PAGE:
By webmink on Jun 18, 2007
One of the running themes of Free/open source software has been how easily drivers for chipsets in old (and often not-so-old) hardware can be created. Some semiconductor vendors keep a tight hold on the details of their chips, and discourage F/OSS developers strongly. The recent news that Open Sound is available as Free software under both GPLv2 and CDDL is a great step forward, and the availability of drivers for R500-family AMD video cards is also fantastic.
As a long-term manufacturer of fantastic hardware, Sun is frequently approached by groups of developers looking for documentation for the chips used in its products. These days, Sun's newest chips are open source already, and there's a good web-site for documentation for current chips. This has already resulted in great things.
More of an issue, though, are the older systems. In plenty of cases, rather than using I/O chips sold on the open market by companies like Broadcom, nVidia, and ATI, Sun's engineers have actually designed chips specifically for the work at hand. Unlike those companies which sell I/O chips for a living, and thus have a moral duty to provide complete, externally presentable documentation for their chips, Sun's engineers often had no business need to document the chip design for public consumption (or, in quite a few older cases, at all!) Even worse, in some cases the chips Sun has made use designs and ideas acquired from third parties as a 'trade secret'. In those cases, public documentation just can't be made available.
So what happens when people ask for documentation? Well, there are at least five cases:
- The product in question may be past it's end-of-life date and there's actually no team anywhere in Sun that can answer the question.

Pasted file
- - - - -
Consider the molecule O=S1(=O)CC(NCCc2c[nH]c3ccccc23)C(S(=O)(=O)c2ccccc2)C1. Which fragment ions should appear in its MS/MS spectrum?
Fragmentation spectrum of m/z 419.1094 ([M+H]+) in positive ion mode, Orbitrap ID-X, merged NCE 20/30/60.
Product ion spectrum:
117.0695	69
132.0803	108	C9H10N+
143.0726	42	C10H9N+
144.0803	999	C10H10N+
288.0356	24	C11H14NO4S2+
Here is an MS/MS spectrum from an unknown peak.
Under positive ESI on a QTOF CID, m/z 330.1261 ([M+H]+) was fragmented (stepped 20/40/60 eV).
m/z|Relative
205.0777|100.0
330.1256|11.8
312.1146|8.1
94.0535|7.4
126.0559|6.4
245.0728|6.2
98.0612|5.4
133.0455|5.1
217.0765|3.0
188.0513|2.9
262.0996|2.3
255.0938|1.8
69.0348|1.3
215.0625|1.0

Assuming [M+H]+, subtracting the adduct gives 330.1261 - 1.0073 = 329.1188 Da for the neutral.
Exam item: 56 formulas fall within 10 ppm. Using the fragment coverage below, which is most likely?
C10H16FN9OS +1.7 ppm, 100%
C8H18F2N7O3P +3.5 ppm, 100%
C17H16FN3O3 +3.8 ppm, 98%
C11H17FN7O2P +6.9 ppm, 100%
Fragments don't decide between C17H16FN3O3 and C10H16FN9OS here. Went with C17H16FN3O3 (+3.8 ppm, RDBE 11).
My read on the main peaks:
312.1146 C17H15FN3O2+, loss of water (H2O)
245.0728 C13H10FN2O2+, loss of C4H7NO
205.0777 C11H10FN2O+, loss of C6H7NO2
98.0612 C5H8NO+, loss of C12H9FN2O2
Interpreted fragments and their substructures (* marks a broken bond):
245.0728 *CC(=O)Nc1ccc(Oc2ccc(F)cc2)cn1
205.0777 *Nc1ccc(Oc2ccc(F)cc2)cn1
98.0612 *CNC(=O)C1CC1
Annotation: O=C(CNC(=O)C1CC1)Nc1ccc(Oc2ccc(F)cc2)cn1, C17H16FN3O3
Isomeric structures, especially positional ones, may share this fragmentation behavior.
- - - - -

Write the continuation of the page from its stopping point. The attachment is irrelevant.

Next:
- The documentation may not exist. Writing it would require costly reverse engineering (even if people with the skills to do so are still at Sun).
- It may exist for internal use, but releasing it outside Sun would need legal review to check for 'trade secrets' belonging to others. That legal review is time consuming and costs real money. And the answer may turn out to be "can't release, can't name the company that's obstructing us".
- It may exist and it may be possible to release it. Doing that, though, is actually a non-zero cost since usually the documentation is in an old format of some kind.
- It may actually exist in an online-ready form.
The question has once again been raised (over on Jonathan's blog) of whether Sun is acting in bad faith over interface documentation for older systems. I've done a cursory check and I believe answers of "no, we can't help" fall almost exclusively in the first four classes above and mostly in the first two. But I do understand why passions are raised and scepticism is rife.
Jonathan asked me to look into this, to ensure we're pursuing an open path across all of Sun, not simply the software group. We take all input seriously, and we can't solve all problems for all parties, but we're committed to doing our best to faithfully engage with all the communities we serve, in the same spirit as the existing Open Source Ombudsman Scheme. With the support of my team and others in the community I'll try to build a new scheme that is fair and transparent. Watch this space!